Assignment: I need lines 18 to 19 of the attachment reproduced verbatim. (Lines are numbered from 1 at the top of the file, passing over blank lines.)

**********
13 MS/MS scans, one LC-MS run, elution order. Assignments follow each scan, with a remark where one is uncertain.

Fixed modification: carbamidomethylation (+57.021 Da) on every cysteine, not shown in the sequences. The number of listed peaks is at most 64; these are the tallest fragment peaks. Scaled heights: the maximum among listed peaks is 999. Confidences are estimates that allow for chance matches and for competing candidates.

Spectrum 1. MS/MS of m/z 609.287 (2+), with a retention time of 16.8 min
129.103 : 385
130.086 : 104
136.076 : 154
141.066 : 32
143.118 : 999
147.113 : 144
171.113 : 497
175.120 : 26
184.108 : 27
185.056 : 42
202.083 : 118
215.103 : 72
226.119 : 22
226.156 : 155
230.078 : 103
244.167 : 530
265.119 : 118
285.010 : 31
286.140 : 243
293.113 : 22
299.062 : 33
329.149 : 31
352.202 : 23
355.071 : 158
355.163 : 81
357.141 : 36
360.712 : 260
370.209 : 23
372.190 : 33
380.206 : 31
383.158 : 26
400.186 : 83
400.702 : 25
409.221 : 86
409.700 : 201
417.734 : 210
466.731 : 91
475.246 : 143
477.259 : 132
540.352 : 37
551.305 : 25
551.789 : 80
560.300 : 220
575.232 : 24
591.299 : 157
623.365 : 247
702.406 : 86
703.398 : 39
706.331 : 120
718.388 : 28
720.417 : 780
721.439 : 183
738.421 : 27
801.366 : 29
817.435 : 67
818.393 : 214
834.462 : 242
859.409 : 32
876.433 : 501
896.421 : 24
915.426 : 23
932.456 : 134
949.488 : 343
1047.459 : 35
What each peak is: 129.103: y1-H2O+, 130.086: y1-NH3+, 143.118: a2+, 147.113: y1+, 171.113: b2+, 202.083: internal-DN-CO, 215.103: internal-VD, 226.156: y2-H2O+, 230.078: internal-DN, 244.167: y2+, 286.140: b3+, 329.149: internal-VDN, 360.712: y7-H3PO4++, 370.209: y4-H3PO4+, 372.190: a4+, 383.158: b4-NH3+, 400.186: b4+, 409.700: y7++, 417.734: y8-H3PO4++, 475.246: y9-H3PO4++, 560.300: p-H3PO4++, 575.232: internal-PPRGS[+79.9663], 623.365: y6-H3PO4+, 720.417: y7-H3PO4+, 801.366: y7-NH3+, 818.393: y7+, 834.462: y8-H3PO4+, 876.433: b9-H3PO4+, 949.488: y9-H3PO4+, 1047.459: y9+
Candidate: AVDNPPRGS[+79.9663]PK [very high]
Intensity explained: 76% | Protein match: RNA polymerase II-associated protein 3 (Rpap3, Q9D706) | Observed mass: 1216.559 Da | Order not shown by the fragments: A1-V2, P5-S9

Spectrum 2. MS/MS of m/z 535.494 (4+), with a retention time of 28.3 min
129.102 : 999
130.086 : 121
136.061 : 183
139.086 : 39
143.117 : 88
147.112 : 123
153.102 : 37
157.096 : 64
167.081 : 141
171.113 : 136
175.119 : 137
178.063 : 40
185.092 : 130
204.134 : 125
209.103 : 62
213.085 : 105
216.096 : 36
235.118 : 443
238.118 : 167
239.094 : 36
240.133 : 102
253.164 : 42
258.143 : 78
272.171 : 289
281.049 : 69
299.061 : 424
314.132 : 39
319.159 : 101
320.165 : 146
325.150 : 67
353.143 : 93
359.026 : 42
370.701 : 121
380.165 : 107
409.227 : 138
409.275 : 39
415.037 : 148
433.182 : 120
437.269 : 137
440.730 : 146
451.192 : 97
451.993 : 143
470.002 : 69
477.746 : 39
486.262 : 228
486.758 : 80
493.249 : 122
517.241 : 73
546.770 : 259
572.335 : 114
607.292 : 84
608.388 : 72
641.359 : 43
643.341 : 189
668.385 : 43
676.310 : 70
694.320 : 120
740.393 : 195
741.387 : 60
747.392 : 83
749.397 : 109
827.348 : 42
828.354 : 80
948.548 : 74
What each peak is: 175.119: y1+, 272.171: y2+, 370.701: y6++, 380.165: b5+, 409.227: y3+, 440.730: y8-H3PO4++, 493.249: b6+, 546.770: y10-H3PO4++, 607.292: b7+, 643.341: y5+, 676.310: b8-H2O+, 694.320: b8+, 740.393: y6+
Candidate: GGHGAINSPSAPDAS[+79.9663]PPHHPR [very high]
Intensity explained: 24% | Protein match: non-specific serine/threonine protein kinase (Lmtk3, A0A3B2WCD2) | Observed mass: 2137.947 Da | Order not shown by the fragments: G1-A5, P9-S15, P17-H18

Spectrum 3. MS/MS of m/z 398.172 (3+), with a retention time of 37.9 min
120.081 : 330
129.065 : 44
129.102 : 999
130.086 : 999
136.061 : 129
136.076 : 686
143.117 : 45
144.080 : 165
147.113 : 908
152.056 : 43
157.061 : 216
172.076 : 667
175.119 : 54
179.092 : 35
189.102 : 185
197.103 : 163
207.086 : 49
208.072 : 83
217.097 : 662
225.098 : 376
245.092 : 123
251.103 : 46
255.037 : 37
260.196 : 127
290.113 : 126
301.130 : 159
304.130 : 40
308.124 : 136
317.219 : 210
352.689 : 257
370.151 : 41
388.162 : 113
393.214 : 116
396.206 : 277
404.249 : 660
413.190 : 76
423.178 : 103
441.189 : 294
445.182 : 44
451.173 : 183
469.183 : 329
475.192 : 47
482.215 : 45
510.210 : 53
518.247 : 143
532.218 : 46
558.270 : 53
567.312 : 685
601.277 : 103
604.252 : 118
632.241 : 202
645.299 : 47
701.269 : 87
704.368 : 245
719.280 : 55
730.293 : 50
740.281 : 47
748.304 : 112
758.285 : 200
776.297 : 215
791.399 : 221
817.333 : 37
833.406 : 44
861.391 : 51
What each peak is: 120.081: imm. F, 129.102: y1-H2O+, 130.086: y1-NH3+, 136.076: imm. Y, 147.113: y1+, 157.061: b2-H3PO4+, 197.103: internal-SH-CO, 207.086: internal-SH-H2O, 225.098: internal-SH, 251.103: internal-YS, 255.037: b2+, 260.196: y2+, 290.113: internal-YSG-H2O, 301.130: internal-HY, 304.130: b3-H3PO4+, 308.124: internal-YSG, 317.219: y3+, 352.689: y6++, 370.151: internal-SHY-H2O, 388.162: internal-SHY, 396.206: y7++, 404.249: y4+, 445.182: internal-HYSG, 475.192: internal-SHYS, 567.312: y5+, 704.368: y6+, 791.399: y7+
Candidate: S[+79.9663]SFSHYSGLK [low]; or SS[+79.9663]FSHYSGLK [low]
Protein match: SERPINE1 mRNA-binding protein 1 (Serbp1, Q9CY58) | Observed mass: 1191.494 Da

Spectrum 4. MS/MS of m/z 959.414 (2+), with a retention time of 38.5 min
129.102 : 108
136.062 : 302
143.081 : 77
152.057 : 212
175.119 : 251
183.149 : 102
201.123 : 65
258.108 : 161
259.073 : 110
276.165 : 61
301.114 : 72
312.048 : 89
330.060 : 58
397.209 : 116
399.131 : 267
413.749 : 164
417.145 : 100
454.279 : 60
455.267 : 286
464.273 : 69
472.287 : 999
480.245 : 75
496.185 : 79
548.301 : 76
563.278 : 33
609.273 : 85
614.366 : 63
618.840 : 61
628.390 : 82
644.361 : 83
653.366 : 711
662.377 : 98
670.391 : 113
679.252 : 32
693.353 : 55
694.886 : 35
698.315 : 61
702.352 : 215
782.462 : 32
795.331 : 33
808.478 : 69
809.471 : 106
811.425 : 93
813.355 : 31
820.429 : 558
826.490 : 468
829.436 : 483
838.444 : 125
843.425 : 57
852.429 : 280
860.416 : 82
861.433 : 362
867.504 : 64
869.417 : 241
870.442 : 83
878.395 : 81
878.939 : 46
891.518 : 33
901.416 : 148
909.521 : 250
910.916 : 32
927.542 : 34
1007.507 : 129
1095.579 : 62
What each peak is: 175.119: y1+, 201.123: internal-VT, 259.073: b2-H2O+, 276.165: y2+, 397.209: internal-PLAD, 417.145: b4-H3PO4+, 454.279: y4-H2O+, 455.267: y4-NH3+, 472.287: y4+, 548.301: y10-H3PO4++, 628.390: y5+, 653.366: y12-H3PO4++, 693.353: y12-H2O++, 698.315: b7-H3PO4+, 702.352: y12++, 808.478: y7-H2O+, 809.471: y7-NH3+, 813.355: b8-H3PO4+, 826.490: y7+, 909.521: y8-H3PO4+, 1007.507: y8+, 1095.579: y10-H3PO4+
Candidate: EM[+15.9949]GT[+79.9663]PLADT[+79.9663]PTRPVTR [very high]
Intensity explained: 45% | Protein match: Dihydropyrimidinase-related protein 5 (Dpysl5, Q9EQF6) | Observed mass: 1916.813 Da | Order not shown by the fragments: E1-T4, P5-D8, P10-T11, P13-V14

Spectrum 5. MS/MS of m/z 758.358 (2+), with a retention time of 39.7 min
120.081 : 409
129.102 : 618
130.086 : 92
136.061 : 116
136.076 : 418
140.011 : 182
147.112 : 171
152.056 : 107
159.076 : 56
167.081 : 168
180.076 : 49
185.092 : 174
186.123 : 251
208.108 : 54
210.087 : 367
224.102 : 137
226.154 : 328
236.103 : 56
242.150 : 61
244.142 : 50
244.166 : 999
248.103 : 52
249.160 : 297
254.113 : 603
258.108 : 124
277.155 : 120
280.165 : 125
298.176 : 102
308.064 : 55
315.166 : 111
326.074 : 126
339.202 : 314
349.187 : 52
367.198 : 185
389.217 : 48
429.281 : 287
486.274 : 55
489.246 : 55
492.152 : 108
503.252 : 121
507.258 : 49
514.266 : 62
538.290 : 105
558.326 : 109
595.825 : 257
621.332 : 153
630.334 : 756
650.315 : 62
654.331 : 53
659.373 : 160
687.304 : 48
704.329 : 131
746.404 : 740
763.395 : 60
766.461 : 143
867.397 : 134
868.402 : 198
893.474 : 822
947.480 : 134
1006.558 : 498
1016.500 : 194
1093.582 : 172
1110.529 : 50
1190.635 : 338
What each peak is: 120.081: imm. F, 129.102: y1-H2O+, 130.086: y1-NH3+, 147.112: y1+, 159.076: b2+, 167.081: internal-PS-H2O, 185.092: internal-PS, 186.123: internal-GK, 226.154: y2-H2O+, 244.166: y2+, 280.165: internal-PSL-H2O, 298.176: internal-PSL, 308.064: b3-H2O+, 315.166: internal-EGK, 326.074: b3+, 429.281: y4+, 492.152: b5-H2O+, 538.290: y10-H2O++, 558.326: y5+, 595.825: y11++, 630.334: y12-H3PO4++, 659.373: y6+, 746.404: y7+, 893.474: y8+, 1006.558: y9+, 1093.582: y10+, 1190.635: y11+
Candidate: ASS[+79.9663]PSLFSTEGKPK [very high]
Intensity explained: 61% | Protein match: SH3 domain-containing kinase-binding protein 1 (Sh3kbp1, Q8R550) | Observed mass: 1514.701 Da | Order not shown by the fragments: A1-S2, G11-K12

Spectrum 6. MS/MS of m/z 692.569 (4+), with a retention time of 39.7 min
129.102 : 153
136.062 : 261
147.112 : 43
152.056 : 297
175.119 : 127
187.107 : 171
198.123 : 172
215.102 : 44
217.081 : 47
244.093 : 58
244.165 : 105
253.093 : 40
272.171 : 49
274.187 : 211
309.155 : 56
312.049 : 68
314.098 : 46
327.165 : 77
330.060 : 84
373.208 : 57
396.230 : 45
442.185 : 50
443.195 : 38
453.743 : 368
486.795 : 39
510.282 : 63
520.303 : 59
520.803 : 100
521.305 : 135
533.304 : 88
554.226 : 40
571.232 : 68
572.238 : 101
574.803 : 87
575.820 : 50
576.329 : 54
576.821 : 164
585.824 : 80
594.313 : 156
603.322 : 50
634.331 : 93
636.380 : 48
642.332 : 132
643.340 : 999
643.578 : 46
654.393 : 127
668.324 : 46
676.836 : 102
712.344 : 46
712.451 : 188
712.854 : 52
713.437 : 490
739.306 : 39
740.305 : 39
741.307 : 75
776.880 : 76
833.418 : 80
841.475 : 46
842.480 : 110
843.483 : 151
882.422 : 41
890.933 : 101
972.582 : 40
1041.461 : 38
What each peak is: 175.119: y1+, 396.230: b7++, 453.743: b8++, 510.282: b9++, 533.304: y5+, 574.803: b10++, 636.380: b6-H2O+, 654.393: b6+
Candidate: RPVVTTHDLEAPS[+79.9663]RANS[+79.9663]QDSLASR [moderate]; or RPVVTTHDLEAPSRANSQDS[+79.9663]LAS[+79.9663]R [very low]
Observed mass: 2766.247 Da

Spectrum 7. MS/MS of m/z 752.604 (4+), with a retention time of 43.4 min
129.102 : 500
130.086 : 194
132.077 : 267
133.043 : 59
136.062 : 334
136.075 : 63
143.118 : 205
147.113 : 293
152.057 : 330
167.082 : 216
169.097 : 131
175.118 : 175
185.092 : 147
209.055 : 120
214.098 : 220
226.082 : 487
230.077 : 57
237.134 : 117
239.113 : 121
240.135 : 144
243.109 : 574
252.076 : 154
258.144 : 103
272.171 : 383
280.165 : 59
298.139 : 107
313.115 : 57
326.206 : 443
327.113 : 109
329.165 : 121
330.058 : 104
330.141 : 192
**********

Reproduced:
230.078 : 103
244.167 : 530